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From the Buckeye State to Beijing
BEIJING—Aimed at bolstering the bioscience industry in both Ohio and Beijing, a unique global economic development pact has been forged by BioOhio, a nonprofit, Columbus, Ohio-based trade organization, and the Beijing Pharma and Biotech Center (BPBC).
"The collaboration is hoping to build upon a pipeline of Chinese investment in the U.S., which has grown at an average pace of 30 percent between 2004 and 2008," says John Lewis Jr., BioOhio vice president and chief operating officer. "Both regions have robust and growing bioscience communities, so it is a perfect fit as bioscience, business, research and education become increasingly global."
The idea for the East/West trade route began during a convention May 5 in Chicago, where BioOhio President and CEO Tony Dennis and BPBC Deputy Director-General Zhang Zegong struck up a conversation and hit it off. Before the day was done, plans were in the works for the collaboration, which culminated June 23 in Beijing with the signing of the business development agreement by Lewis and BPBC Director-General Lei Ting.
The pact places special emphasis on medical device commercialization and cardiovascular innovation. BPBC will assist Ohio medical device companies in exploring market opportunities in Beijing and in navigating regulatory and importing requirements. The pact's partners will promote the creation, growth and development of biomedical companies that will have major offices, R&D facilities and significant employment in both Ohio and Beijing.
Specifically, the Beijing biotech center will help Ohio medical device companies view market opportunities in China and help with paperwork and language hurdles, Lewis says. Both BioOhio and the Beijing center also will facilitate information-sharing between hospitals—including the Cleveland Clinic, a top U.S. heart care hospital—and Beijing-based researchers specializing in cardiovascular innovations.
The BioOhio agreement with BPBC "is only one-half of our China strategy," Lewis says.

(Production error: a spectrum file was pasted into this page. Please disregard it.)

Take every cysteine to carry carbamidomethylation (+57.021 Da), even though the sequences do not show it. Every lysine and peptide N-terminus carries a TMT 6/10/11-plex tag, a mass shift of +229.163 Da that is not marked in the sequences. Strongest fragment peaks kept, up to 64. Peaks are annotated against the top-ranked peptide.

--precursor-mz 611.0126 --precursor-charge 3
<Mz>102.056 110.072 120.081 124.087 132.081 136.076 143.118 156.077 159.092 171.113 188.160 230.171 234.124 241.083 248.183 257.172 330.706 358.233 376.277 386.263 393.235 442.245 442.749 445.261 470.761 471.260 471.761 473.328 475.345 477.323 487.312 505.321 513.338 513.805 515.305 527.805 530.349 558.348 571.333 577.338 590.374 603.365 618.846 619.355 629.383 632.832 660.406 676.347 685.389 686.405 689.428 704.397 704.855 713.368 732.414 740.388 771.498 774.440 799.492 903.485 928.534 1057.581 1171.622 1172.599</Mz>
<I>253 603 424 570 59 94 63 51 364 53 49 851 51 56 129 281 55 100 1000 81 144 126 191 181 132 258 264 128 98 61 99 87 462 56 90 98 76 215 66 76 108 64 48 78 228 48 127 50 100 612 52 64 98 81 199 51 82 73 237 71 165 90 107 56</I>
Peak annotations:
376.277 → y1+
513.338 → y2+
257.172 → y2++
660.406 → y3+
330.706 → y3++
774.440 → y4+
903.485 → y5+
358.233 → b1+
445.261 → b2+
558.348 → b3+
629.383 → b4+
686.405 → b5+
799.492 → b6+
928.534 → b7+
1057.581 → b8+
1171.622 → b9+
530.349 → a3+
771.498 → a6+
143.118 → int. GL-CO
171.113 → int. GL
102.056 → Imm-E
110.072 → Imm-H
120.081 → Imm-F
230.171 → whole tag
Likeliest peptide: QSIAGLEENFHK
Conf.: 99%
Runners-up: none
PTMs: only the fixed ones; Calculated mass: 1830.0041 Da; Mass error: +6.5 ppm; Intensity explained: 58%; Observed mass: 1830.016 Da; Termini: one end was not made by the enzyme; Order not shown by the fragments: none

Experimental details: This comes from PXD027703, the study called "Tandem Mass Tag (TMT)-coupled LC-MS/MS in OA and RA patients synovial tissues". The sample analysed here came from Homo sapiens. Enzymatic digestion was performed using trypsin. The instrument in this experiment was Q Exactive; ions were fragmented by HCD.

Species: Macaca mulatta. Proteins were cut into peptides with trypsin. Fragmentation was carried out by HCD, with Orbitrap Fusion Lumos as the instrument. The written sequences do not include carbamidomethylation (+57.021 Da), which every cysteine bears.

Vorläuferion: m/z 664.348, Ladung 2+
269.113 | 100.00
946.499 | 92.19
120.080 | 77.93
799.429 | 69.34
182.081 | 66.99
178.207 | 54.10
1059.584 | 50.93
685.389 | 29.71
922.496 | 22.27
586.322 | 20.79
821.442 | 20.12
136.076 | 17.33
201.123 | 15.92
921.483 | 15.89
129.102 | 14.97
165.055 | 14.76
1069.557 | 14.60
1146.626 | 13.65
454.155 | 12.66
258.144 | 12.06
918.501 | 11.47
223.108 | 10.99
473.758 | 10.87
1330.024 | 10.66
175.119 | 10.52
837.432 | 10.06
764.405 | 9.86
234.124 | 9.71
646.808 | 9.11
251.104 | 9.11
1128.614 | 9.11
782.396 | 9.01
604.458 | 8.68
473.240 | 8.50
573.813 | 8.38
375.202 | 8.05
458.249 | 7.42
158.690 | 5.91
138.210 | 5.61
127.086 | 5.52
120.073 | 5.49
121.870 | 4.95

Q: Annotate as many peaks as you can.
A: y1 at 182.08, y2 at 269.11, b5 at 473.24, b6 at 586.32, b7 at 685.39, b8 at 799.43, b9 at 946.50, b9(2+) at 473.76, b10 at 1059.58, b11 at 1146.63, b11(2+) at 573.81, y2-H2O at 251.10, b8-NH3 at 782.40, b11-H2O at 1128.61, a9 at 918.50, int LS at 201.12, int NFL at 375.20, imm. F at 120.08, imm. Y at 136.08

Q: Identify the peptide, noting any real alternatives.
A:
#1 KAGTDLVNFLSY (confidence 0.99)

"BioOhio/BPBC will focus on Northern China, specifically the Beijing area," Lewis explains. "The other half is our partnership with Columbus-based New Products Innovation, which will focus on Southern China—Shanghai, in particular—and emphasize medical devices."
The Chinese side of this southern strategy is led by Yan Liang, president of the Medical Device Trade Association, and Wai Gao Qiao, founder of the China Gateway for Medical Devices.
China brings to the table the energy and eagerness to work with U.S. companies, along with its growing bioscience community, Lewis says. China has been striving for a stronger connection with the West for some time, says Zhu Shilong, deputy director-general of the Bejing Municipal Science and Technology Commission.
"Carrying out international exchanges with the top regions in the world to integrate resources is the most important way to achieve an industrial leap forward and promote Beijing as a global innovation center in biotech and pharmaceuticals," Shilong says. "We also will promote the sharing of information between both parties and create the networking and informational infrastructure to facilitate cooperation and business relations between all parties for a well managed flow and exchange of business opportunities."
Outsourcing is the wave of the future, Lewis says. In both device manufacturing and drug manufacturing, the development of new devices and drugs is global, with outsourced skills being used from various locations to move products down the commercialization pathway, he adds.
"You may partner with one company on a new product and compete directly with the same company on another," Lewis says. "China is now part of the mix and has resources, people and infrastructure that can accelerate an Ohio company's product or drug getting to market. In the biomedical arena, it is not as much about cost savings during the development cycle, but time-to- market. An Ohio start-up can co-develop some of these elements with a Chinese company (with the help of BPBC), and have the finished system done sooner than if they did it all themselves. The final assembly can be done in Ohio, thus a win for the Ohio company, as well as the Chinese company."
International exchanges "with the top regions in the world to integrate resources is the most important way to achieve an industrial leap-forward and promote Beijing as a global innovation center in biotech and pharmaceuticals," Lewis adds.
The deal is considered priceless, according to Lewis.
"How much could these future business arrangements make?" he says. "Who knows? But getting a blockbuster drug to market a year earlier is worth literally billions of dollars."